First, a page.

DOE Hires Honeywell To Help It Cut Energy Consumption

DOE Hires Honeywell To Help It Cut Energy Consumption

The U.S. Department of Energy (DOE) hired Honeywell to help it achieve its energy savings goals it announced this week.

The DOE's Transformational Energy Action Management (TEAM) Initiative could save $90 million in taxpayer money annually by slashing the energy intensity at its facilities by 30 percent.

The U.S. government is the single greatest consumer of energy in the country, while DOE is the second largest energy user of all civilian federal agencies, it said in a statement Wednesday.

"Over the next few years, DOE will leverage every possible public and private resource to improve our energy performance and reduce our energy intensity, said DOE Secretary Samuel W. Bodman in a statement. "By fundamentally transforming the way the Department manages energy use in its facilities, not only will we be able to achieve the President's ambitious goals for increasing efficiency, but it will also allow for a cleaner, leaner and more efficient federal government."

There are energy efficiency policies in the place to get federal agencies to slash greenhouse gas emissions, lower petroleum use in federal fleets, implement green design principles and boost renewable energy use but the TEAM Initiative goes further.

TEAM mandates that the agency have executable plans in place for its facilities to lower energy intensity by 30 percent. It will monitor water use and implement a plan to save water by fiscal 2008 in order to cut consumption by 16 percent or more.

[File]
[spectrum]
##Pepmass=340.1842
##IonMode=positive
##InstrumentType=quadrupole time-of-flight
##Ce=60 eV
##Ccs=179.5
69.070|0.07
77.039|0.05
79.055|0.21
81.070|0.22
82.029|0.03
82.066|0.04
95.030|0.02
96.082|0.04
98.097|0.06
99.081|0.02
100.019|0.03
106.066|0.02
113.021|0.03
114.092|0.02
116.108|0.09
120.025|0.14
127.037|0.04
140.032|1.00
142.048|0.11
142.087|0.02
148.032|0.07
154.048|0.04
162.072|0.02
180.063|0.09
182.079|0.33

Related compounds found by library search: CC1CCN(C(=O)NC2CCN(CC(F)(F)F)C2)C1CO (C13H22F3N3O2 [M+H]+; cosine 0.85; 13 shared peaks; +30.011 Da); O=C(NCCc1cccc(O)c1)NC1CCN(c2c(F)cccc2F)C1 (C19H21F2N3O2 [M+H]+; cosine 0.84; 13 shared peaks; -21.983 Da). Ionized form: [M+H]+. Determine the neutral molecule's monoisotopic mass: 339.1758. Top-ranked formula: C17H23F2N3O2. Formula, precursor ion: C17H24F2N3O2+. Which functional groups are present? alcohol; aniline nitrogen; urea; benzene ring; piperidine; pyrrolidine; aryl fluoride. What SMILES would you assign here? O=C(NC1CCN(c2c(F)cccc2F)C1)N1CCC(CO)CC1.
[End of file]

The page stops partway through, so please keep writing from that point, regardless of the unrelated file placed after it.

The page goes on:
The Minneapolis Star Tribune reported Wednesday that DOE hired Honeywell to develop energy savings programs at DOE sites. The company will create water and energy conservation models and help implement performance contracts for each DOE site.

Duties also will include auditing each site's electrical, lighting, heating, cooling and water systems to pinpoint waste. Honeywell told the Star Tribune it has worked with 2,000 customers for programs that have saved $2 billion in energy costs.

The TEAM Initiative also will maximize installation of renewable energy projects on its sites or buy renewable energy. The Honeywell audits will likely consider sources of renewable energy such as biomass-fueled heating systems.

The agency's new construction, major renovations and 15 percent of its existing federal capital asset building inventory must use the Guiding Principles for Federal Leadership in High Performance and Sustainable Buildings. Eventually those guidelines will be replaced by LEED Gold certification standards or the equivalent.

The agency expects the TEAM Initiative to require several up-front investments for things like advanced lighting, heating and air conditioning upgrades. It plans to fund the Initiative with the savings from boosting its energy efficiency.